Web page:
As a practice committed to investing our time to support undergraduates and the future talent for structural engineering, we spent half a day with students from the University of Greenwich discussing how the integration of landscape design with structural engineering design is necessary for successful and holistic projects.
Whether it is selecting the right location, creating a natural environment internally or externally or simply getting the infrastructure right – the two disciplines mutually support each other.
Throughout the session we talked through the principles of structural design and how the earliest known large buildings – the ancient pyramids – are still among the most astonishing structures in the world today. In fact, we gained some new knowledge ourselves. Take the Great Pyramid of Khufu (Giza). Built in the 26th century B.C – even by today’s modern construction methods, the precision used then is impressive. Standing at 146 meters high and a 230 sqm base, the accuracy of the pyramid’s workmanship is such that the four sides of the base have an average error of only 58 millimetres in length.
During the session, we discussed everything from the development of the Roman amphitheatres to new infrastructure for the Industrial Revolution, particularly innovation in bridge design, whilst discussing how we develop engineering principles and the importance of integrating our design with the landscape architecture.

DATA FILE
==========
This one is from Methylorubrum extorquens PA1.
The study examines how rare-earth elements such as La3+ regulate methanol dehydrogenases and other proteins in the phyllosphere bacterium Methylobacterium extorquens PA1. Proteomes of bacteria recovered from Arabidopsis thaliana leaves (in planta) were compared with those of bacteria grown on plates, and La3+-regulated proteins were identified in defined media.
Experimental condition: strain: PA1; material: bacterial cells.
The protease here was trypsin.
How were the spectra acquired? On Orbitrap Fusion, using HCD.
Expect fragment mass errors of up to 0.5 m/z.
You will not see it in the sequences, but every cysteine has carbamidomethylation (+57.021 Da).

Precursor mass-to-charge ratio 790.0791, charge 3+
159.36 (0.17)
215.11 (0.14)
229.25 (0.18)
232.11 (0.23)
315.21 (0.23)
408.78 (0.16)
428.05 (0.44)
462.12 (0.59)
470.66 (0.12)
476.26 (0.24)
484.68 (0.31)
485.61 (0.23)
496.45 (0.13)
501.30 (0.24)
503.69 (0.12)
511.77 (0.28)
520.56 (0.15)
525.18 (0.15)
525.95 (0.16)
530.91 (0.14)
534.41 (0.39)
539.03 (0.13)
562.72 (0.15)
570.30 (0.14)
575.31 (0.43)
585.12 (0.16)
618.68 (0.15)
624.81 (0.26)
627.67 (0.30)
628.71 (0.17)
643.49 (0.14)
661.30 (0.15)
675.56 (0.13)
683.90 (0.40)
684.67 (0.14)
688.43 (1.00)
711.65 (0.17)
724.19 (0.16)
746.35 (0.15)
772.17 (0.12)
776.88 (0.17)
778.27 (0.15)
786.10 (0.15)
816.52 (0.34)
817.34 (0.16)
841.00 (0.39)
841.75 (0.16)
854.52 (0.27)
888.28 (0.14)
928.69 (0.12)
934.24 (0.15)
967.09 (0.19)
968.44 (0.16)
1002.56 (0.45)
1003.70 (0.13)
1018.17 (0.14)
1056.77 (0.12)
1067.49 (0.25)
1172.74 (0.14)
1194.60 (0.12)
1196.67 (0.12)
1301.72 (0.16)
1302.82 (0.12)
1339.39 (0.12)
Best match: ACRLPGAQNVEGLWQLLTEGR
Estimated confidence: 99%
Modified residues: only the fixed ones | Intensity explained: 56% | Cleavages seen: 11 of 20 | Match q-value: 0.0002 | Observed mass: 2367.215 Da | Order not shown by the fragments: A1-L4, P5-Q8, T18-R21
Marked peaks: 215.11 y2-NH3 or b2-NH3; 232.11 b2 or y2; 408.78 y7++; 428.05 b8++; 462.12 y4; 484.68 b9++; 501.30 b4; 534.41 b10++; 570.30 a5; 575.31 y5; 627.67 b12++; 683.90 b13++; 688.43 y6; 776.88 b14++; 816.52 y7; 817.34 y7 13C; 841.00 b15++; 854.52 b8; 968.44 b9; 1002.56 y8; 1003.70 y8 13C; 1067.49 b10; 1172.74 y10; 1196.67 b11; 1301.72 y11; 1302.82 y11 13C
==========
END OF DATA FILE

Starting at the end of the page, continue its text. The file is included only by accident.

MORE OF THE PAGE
“One key outcome from the workshop is that some things haven’t changed. Even in the earliest stages of structural design and placemaking, it was deemed important to find an appropriate site, obtain the most desirable and appropriate local building materials such as stone, continue to be innovative like the Romans (who created 3D version domes), and manage the workforce to deliver these magnificent structures” says Hannah Smith, CampbellReith.
The evolution of structural engineering has taken place by combining great minds and techniques over hundreds of years. Whether this is Galileo experimenting with material strength to understand the stress distribution in a cantilever or Robert Hooke defining that materials are elastic with the stress proportional to imposed strain (a concept he developed in 1660 which underpins all structural theory even today), we can only achieve if we experiment and collaborate to find new and better ways! Like the engineers and architects of the past, the students we worked with had the same energetic, curious minds and the talent to help us break new ground in the future.
Thank you for allowing us to come to the University of Greenwich, meet the next generation of landscape architects, and discuss a subject we’re passionate about.